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After 23 years, 476 wins, five State Duals championships and countless other achievements, one coach’s legendary career is quickly coming to a close.
LaRue County’s Gary Canter is retiring at season’s end, and the longtime coach and his family were honored prior to Wednesday’s dual against Oldham County.
The usually reserved Canter couldn’t help but get a little teary eyed walking onto the mat with his family – wife D.J., son Caleb and daughter Hannah – by his side as fans and former wrestlers gave him a standing ovation.
“It’s very flattering,” Canter said. “It’s a great testament to the program that we have, and I’m just glad I was part of it. It’s a great group of kids and it’s really nice seeing all the former wrestlers and getting to break the huddle with them one more time. It’s a great culmination to a lengthy career.”
And a pretty good one, to boot.
Canter’s teams have won 12 region titles and three small-school state champion-ships. The Hawks have produced eight State titlists and 73 State medalists. Eleven wrestlers have been ranked in the top 25 nationally and two – 1999 graduate Jason Detre and 2003 grad Scott Cooper – have been named All-Americans.
Several of his former wrestlers were on hand Wednesday for Canter’s final home match, including Detre – who won LaRue County’s first state title in 1998.
“It’s good to come back and just remember the times we had together and re-member the dedication that Coach Canter has put into the sport,” Detre said. “It’s a special night. We get to see him coach his final home match and Caleb wrestle in his final home match. I don’t think you could write a better script than that. He’s such a storied coach with a storied history. It’s a great honor to be able to be back home and be with people that love this sport and Coach Canter and all that he did for the sport.
“I think it’s going to be a bittersweet ending,” he added. “He’s got to feel honored about all the people and former wrestlers coming here for this. As he always says, we’re Hawks forever and we have that family atmosphere. I think that’s what he’s going to take away from it. No matter how long he’s away from the sport, he’ll al-ways have family here in LaRue County.”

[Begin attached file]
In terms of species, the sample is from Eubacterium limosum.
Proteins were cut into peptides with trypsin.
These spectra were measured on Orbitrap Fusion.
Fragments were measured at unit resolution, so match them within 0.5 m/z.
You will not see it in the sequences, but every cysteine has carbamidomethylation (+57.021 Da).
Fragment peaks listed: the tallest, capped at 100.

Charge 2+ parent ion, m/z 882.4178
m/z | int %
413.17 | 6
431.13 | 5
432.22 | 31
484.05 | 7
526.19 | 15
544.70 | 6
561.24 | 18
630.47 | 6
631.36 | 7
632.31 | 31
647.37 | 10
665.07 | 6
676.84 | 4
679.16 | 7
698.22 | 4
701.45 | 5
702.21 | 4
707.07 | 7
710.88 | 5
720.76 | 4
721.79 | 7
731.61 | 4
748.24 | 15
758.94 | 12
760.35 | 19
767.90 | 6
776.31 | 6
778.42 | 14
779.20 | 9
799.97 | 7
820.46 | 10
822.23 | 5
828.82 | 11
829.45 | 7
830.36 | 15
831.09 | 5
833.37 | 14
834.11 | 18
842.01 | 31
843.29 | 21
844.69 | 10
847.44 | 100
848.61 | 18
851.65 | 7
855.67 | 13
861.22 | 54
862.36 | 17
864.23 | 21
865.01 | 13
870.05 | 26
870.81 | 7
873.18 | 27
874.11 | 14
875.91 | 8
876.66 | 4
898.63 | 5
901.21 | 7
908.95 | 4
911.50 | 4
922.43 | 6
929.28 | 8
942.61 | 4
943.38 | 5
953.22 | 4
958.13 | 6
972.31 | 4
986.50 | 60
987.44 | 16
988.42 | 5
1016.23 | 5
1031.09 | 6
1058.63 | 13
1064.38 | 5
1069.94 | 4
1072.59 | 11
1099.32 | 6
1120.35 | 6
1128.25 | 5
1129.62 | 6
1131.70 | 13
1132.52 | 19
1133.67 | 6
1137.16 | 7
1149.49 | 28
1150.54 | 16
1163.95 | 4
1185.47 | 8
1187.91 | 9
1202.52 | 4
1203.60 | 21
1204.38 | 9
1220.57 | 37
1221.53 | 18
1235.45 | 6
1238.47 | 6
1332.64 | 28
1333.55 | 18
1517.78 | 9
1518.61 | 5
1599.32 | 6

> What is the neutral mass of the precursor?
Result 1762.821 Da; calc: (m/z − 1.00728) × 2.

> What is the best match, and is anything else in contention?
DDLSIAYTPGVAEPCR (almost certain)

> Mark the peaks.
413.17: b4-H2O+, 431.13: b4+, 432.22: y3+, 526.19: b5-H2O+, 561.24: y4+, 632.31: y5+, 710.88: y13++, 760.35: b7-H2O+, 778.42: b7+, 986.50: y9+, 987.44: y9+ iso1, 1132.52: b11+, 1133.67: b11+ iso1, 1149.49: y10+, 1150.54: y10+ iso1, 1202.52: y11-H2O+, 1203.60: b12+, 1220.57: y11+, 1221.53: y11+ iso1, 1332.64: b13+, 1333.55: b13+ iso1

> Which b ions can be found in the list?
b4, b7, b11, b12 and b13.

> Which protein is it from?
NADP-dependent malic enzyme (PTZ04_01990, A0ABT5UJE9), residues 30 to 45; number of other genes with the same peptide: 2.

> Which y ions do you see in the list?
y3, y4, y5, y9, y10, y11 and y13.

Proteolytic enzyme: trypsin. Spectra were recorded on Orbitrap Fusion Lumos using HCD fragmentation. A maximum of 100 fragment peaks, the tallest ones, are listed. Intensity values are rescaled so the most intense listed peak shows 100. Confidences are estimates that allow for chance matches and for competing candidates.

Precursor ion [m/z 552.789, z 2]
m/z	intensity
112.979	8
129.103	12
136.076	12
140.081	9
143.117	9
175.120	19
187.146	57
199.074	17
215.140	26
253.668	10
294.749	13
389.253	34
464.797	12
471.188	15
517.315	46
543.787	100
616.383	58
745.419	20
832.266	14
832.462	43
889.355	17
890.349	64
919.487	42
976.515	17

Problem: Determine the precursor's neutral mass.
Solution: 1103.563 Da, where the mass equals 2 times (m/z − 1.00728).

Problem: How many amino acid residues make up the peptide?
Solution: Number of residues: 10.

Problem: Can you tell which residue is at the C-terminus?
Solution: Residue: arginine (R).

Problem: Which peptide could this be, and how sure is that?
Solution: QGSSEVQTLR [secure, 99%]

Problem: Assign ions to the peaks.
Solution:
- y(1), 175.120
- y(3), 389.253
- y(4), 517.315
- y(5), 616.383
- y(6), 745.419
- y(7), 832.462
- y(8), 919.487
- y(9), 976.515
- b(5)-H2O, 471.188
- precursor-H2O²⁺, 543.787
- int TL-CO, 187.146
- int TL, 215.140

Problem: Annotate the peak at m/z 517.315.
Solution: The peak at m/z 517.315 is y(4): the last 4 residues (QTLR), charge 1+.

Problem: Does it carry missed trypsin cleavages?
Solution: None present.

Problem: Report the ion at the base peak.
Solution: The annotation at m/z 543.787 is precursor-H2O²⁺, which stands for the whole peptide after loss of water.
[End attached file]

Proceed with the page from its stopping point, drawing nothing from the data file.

Family is what the Hawks always have been and always will be – no matter who’s coaching them.
Detre said that’s a big part of Canter’s legacy, which will be felt around the pro-gram and school for years to come.
“I don’t even know if you can measure how big a legacy that is,” Detre said. “He’s impacted all of his wrestlers in some way and helped them to have a more positive outlook on life. That legacy will be long-lasting for generations to come.”
Oldham County coach Aaron Riordan, who said he faced Detre in one of his first matches as an eighth-grader, considered it an honor to face the Hawks. He’s always admired what Canter has been able to accomplish at LaRue County and would like to emulate that success.
“It didn’t turn out very well, but I’ve always remembered it and I’ve always looked up to Gary as a coach and how he handles his program and interacts with his kids,” Riordan said. “The results he’s had is just a byproduct of how he does things. For us to come in here and get an opportunity to wrestle them in his last dual match is special. I’m glad I could be here for that ceremony.”
Looking around the gym before the match started, Canter was surprised at the turnout. For someone who doesn’t like to be in the spotlight, it meant a lot.
Seven of LaRue County’s state champions – Detre, Todd Allen, Drew Newberry, Bernard Ray, Darwin Perez, Jim Shaw and Ozzy Parker – and the team’s six seniors were also honored.
It made for emotionally draining night for the man behind the program’s success, who really didn’t want this night to be about him. Canter instead wanted the focus to be on Caleb and fellow seniors Nathan Bell, B.J. Carman, Spencer Hines, Tanner Mouser and Jared Whitlock.
“I’ve had a lot of phone calls and a lot of sappy emails today,” Canter said. “I’m like ‘Gosh guys, I’m not dying, I’m just retiring.’ It’s been an emotional day, but it’s what we expected. I’m just glad to be here.
“It’s touching, it really is,” he added. “It’s something you don’t ever want to see end, but like I said earlier, it’s time to move on. Everyone has their timeframe and I think it’s the end of the road and time for me to turn the reigns over to someone else with more youth and vigor and see what they can do with it.”
Whoever is tabbed to take over the program will have some big shoes to fill.
It may take a while for the team to adjust to life without Canter, but Detre is con-fident the new coach will instill the same values Canter has over the years.
“He taught me the value of hard work and determination and seeing things through to the end. In life, those are important skill sets,” Detre said. “You’re not always going to have everything you need in life, but it’s how you work through those – that adversity – and come out on top. That’s a skill Gary taught all of us, and it’s a skill that I will keep for a long time.”
Josh Claywell can be reached at (270) 505-1752 or firstname.lastname@example.org.